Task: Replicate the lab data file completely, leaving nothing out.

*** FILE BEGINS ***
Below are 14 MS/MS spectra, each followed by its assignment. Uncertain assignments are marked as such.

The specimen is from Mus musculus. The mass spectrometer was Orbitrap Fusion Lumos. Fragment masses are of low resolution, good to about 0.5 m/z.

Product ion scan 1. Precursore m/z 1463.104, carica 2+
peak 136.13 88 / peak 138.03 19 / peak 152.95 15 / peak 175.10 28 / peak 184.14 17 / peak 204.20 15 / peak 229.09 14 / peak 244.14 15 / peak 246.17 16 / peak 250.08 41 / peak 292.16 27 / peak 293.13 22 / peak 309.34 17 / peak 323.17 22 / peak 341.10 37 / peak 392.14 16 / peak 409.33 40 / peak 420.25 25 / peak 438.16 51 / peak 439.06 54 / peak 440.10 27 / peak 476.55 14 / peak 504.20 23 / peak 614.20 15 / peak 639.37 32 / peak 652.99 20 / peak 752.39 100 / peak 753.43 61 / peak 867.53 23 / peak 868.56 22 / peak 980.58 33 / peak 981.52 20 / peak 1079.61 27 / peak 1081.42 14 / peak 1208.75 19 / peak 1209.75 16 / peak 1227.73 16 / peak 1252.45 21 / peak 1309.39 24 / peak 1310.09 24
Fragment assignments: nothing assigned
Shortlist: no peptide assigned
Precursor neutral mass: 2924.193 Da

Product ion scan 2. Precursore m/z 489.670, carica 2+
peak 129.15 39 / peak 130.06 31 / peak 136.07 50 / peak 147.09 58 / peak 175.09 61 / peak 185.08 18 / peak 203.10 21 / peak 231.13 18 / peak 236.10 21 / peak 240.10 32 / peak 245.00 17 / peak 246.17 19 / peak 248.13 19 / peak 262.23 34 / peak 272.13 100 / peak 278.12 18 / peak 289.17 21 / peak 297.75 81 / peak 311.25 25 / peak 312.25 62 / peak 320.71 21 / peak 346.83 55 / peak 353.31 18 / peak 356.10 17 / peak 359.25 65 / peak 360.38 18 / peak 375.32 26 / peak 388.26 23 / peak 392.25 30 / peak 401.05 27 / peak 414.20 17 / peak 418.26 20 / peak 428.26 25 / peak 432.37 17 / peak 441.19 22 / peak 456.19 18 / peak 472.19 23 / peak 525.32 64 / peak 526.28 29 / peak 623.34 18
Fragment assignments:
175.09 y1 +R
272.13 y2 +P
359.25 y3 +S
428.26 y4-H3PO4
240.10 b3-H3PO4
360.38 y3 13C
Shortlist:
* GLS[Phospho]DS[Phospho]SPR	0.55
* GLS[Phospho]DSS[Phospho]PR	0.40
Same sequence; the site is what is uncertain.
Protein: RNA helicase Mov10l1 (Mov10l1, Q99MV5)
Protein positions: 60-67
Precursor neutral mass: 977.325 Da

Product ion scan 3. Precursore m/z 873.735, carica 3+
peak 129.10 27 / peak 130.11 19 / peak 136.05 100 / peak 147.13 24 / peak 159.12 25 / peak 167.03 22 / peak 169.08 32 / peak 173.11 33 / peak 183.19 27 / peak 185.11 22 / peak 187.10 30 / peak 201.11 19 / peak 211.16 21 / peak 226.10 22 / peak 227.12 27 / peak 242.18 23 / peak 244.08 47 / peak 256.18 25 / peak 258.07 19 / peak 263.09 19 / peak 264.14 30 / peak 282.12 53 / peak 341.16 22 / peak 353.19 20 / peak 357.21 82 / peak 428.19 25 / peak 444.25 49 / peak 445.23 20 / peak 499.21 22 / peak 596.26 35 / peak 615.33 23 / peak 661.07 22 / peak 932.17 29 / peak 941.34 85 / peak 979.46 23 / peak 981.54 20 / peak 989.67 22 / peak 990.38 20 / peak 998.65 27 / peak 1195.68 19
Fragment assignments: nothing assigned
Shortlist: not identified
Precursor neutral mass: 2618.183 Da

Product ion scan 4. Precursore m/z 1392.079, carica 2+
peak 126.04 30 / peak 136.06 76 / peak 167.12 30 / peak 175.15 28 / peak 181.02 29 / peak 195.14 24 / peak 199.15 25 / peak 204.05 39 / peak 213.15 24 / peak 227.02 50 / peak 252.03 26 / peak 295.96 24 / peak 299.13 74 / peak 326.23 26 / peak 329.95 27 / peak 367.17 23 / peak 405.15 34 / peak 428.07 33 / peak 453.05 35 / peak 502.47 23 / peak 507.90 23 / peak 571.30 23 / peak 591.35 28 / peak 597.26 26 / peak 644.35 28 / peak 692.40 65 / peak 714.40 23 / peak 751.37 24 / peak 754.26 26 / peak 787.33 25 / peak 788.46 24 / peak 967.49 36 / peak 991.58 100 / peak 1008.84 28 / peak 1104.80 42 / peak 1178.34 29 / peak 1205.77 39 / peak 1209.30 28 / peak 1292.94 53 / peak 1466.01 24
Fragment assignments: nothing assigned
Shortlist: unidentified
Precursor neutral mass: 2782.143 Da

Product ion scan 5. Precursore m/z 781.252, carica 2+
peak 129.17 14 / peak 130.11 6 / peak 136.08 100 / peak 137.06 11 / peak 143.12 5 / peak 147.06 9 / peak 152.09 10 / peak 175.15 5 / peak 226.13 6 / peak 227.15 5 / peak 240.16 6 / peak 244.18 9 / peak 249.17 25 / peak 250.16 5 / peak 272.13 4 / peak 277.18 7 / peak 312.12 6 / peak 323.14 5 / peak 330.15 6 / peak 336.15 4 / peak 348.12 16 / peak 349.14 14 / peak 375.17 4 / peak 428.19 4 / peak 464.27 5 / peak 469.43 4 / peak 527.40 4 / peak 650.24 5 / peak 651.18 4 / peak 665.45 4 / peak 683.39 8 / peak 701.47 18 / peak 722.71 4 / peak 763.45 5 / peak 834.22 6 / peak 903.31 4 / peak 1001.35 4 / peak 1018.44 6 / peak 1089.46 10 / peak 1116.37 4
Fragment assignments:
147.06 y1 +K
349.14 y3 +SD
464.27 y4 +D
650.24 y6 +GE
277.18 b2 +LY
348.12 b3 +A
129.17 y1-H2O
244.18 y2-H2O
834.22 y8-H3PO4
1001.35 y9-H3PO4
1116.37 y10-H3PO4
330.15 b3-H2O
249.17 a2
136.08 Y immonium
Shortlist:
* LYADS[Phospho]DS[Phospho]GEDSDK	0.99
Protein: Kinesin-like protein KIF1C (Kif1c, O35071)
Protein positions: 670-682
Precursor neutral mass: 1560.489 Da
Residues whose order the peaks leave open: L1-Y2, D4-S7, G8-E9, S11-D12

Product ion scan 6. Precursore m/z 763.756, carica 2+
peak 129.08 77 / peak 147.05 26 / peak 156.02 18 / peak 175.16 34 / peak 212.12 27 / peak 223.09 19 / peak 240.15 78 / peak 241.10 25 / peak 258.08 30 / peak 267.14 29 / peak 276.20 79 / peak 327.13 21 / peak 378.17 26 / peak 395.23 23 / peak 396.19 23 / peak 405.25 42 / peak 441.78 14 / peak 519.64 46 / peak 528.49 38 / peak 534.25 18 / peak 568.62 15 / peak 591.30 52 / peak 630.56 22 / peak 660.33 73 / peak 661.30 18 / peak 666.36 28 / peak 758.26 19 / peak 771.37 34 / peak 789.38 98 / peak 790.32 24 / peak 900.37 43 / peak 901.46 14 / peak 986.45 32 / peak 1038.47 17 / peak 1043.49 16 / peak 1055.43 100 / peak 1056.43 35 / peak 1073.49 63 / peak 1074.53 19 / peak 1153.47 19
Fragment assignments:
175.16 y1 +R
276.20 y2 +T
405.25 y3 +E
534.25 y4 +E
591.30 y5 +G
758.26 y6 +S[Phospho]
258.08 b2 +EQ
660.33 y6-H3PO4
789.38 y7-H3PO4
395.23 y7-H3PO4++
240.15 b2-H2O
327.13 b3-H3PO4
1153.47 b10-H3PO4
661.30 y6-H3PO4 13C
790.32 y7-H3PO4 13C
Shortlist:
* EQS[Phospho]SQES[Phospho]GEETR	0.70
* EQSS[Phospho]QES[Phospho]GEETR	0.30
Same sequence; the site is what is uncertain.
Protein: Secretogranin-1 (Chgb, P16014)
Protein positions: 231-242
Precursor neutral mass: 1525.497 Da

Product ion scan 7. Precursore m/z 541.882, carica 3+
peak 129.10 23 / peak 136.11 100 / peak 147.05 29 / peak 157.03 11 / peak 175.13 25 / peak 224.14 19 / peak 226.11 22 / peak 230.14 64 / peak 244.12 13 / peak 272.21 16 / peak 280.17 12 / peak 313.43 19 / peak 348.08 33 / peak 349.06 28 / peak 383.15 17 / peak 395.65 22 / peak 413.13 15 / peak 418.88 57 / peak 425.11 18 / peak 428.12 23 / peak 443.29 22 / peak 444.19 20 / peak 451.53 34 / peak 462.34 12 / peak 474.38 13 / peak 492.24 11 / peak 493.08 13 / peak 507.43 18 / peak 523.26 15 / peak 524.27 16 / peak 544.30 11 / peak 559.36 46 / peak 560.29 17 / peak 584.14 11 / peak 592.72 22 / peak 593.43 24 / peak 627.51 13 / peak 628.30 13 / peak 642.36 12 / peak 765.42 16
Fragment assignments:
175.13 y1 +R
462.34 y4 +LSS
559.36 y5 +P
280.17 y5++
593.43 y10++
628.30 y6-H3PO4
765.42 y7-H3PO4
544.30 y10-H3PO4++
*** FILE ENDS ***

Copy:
Below are 14 MS/MS spectra, each followed by its assignment. Uncertain assignments are marked as such.

The specimen is from Mus musculus. The mass spectrometer was Orbitrap Fusion Lumos. Fragment masses are of low resolution, good to about 0.5 m/z.

Product ion scan 1. Precursore m/z 1463.104, carica 2+
peak 136.13 88 / peak 138.03 19 / peak 152.95 15 / peak 175.10 28 / peak 184.14 17 / peak 204.20 15 / peak 229.09 14 / peak 244.14 15 / peak 246.17 16 / peak 250.08 41 / peak 292.16 27 / peak 293.13 22 / peak 309.34 17 / peak 323.17 22 / peak 341.10 37 / peak 392.14 16 / peak 409.33 40 / peak 420.25 25 / peak 438.16 51 / peak 439.06 54 / peak 440.10 27 / peak 476.55 14 / peak 504.20 23 / peak 614.20 15 / peak 639.37 32 / peak 652.99 20 / peak 752.39 100 / peak 753.43 61 / peak 867.53 23 / peak 868.56 22 / peak 980.58 33 / peak 981.52 20 / peak 1079.61 27 / peak 1081.42 14 / peak 1208.75 19 / peak 1209.75 16 / peak 1227.73 16 / peak 1252.45 21 / peak 1309.39 24 / peak 1310.09 24
Fragment assignments: nothing assigned
Shortlist: no peptide assigned
Precursor neutral mass: 2924.193 Da

Product ion scan 2. Precursore m/z 489.670, carica 2+
peak 129.15 39 / peak 130.06 31 / peak 136.07 50 / peak 147.09 58 / peak 175.09 61 / peak 185.08 18 / peak 203.10 21 / peak 231.13 18 / peak 236.10 21 / peak 240.10 32 / peak 245.00 17 / peak 246.17 19 / peak 248.13 19 / peak 262.23 34 / peak 272.13 100 / peak 278.12 18 / peak 289.17 21 / peak 297.75 81 / peak 311.25 25 / peak 312.25 62 / peak 320.71 21 / peak 346.83 55 / peak 353.31 18 / peak 356.10 17 / peak 359.25 65 / peak 360.38 18 / peak 375.32 26 / peak 388.26 23 / peak 392.25 30 / peak 401.05 27 / peak 414.20 17 / peak 418.26 20 / peak 428.26 25 / peak 432.37 17 / peak 441.19 22 / peak 456.19 18 / peak 472.19 23 / peak 525.32 64 / peak 526.28 29 / peak 623.34 18
Fragment assignments:
175.09 y1 +R
272.13 y2 +P
359.25 y3 +S
428.26 y4-H3PO4
240.10 b3-H3PO4
360.38 y3 13C
Shortlist:
* GLS[Phospho]DS[Phospho]SPR	0.55
* GLS[Phospho]DSS[Phospho]PR	0.40
Same sequence; the site is what is uncertain.
Protein: RNA helicase Mov10l1 (Mov10l1, Q99MV5)
Protein positions: 60-67
Precursor neutral mass: 977.325 Da

Product ion scan 3. Precursore m/z 873.735, carica 3+
peak 129.10 27 / peak 130.11 19 / peak 136.05 100 / peak 147.13 24 / peak 159.12 25 / peak 167.03 22 / peak 169.08 32 / peak 173.11 33 / peak 183.19 27 / peak 185.11 22 / peak 187.10 30 / peak 201.11 19 / peak 211.16 21 / peak 226.10 22 / peak 227.12 27 / peak 242.18 23 / peak 244.08 47 / peak 256.18 25 / peak 258.07 19 / peak 263.09 19 / peak 264.14 30 / peak 282.12 53 / peak 341.16 22 / peak 353.19 20 / peak 357.21 82 / peak 428.19 25 / peak 444.25 49 / peak 445.23 20 / peak 499.21 22 / peak 596.26 35 / peak 615.33 23 / peak 661.07 22 / peak 932.17 29 / peak 941.34 85 / peak 979.46 23 / peak 981.54 20 / peak 989.67 22 / peak 990.38 20 / peak 998.65 27 / peak 1195.68 19
Fragment assignments: nothing assigned
Shortlist: not identified
Precursor neutral mass: 2618.183 Da

Product ion scan 4. Precursore m/z 1392.079, carica 2+
peak 126.04 30 / peak 136.06 76 / peak 167.12 30 / peak 175.15 28 / peak 181.02 29 / peak 195.14 24 / peak 199.15 25 / peak 204.05 39 / peak 213.15 24 / peak 227.02 50 / peak 252.03 26 / peak 295.96 24 / peak 299.13 74 / peak 326.23 26 / peak 329.95 27 / peak 367.17 23 / peak 405.15 34 / peak 428.07 33 / peak 453.05 35 / peak 502.47 23 / peak 507.90 23 / peak 571.30 23 / peak 591.35 28 / peak 597.26 26 / peak 644.35 28 / peak 692.40 65 / peak 714.40 23 / peak 751.37 24 / peak 754.26 26 / peak 787.33 25 / peak 788.46 24 / peak 967.49 36 / peak 991.58 100 / peak 1008.84 28 / peak 1104.80 42 / peak 1178.34 29 / peak 1205.77 39 / peak 1209.30 28 / peak 1292.94 53 / peak 1466.01 24
Fragment assignments: nothing assigned
Shortlist: unidentified
Precursor neutral mass: 2782.143 Da

Product ion scan 5. Precursore m/z 781.252, carica 2+
peak 129.17 14 / peak 130.11 6 / peak 136.08 100 / peak 137.06 11 / peak 143.12 5 / peak 147.06 9 / peak 152.09 10 / peak 175.15 5 / peak 226.13 6 / peak 227.15 5 / peak 240.16 6 / peak 244.18 9 / peak 249.17 25 / peak 250.16 5 / peak 272.13 4 / peak 277.18 7 / peak 312.12 6 / peak 323.14 5 / peak 330.15 6 / peak 336.15 4 / peak 348.12 16 / peak 349.14 14 / peak 375.17 4 / peak 428.19 4 / peak 464.27 5 / peak 469.43 4 / peak 527.40 4 / peak 650.24 5 / peak 651.18 4 / peak 665.45 4 / peak 683.39 8 / peak 701.47 18 / peak 722.71 4 / peak 763.45 5 / peak 834.22 6 / peak 903.31 4 / peak 1001.35 4 / peak 1018.44 6 / peak 1089.46 10 / peak 1116.37 4
Fragment assignments:
147.06 y1 +K
349.14 y3 +SD
464.27 y4 +D
650.24 y6 +GE
277.18 b2 +LY
348.12 b3 +A
129.17 y1-H2O
244.18 y2-H2O
834.22 y8-H3PO4
1001.35 y9-H3PO4
1116.37 y10-H3PO4
330.15 b3-H2O
249.17 a2
136.08 Y immonium
Shortlist:
* LYADS[Phospho]DS[Phospho]GEDSDK	0.99
Protein: Kinesin-like protein KIF1C (Kif1c, O35071)
Protein positions: 670-682
Precursor neutral mass: 1560.489 Da
Residues whose order the peaks leave open: L1-Y2, D4-S7, G8-E9, S11-D12

Product ion scan 6. Precursore m/z 763.756, carica 2+
peak 129.08 77 / peak 147.05 26 / peak 156.02 18 / peak 175.16 34 / peak 212.12 27 / peak 223.09 19 / peak 240.15 78 / peak 241.10 25 / peak 258.08 30 / peak 267.14 29 / peak 276.20 79 / peak 327.13 21 / peak 378.17 26 / peak 395.23 23 / peak 396.19 23 / peak 405.25 42 / peak 441.78 14 / peak 519.64 46 / peak 528.49 38 / peak 534.25 18 / peak 568.62 15 / peak 591.30 52 / peak 630.56 22 / peak 660.33 73 / peak 661.30 18 / peak 666.36 28 / peak 758.26 19 / peak 771.37 34 / peak 789.38 98 / peak 790.32 24 / peak 900.37 43 / peak 901.46 14 / peak 986.45 32 / peak 1038.47 17 / peak 1043.49 16 / peak 1055.43 100 / peak 1056.43 35 / peak 1073.49 63 / peak 1074.53 19 / peak 1153.47 19
Fragment assignments:
175.16 y1 +R
276.20 y2 +T
405.25 y3 +E
534.25 y4 +E
591.30 y5 +G
758.26 y6 +S[Phospho]
258.08 b2 +EQ
660.33 y6-H3PO4
789.38 y7-H3PO4
395.23 y7-H3PO4++
240.15 b2-H2O
327.13 b3-H3PO4
1153.47 b10-H3PO4
661.30 y6-H3PO4 13C
790.32 y7-H3PO4 13C
Shortlist:
* EQS[Phospho]SQES[Phospho]GEETR	0.70
* EQSS[Phospho]QES[Phospho]GEETR	0.30
Same sequence; the site is what is uncertain.
Protein: Secretogranin-1 (Chgb, P16014)
Protein positions: 231-242
Precursor neutral mass: 1525.497 Da

Product ion scan 7. Precursore m/z 541.882, carica 3+
peak 129.10 23 / peak 136.11 100 / peak 147.05 29 / peak 157.03 11 / peak 175.13 25 / peak 224.14 19 / peak 226.11 22 / peak 230.14 64 / peak 244.12 13 / peak 272.21 16 / peak 280.17 12 / peak 313.43 19 / peak 348.08 33 / peak 349.06 28 / peak 383.15 17 / peak 395.65 22 / peak 413.13 15 / peak 418.88 57 / peak 425.11 18 / peak 428.12 23 / peak 443.29 22 / peak 444.19 20 / peak 451.53 34 / peak 462.34 12 / peak 474.38 13 / peak 492.24 11 / peak 493.08 13 / peak 507.43 18 / peak 523.26 15 / peak 524.27 16 / peak 544.30 11 / peak 559.36 46 / peak 560.29 17 / peak 584.14 11 / peak 592.72 22 / peak 593.43 24 / peak 627.51 13 / peak 628.30 13 / peak 642.36 12 / peak 765.42 16
Fragment assignments:
175.13 y1 +R
462.34 y4 +LSS
559.36 y5 +P
280.17 y5++
593.43 y10++
628.30 y6-H3PO4
765.42 y7-H3PO4
544.30 y10-H3PO4++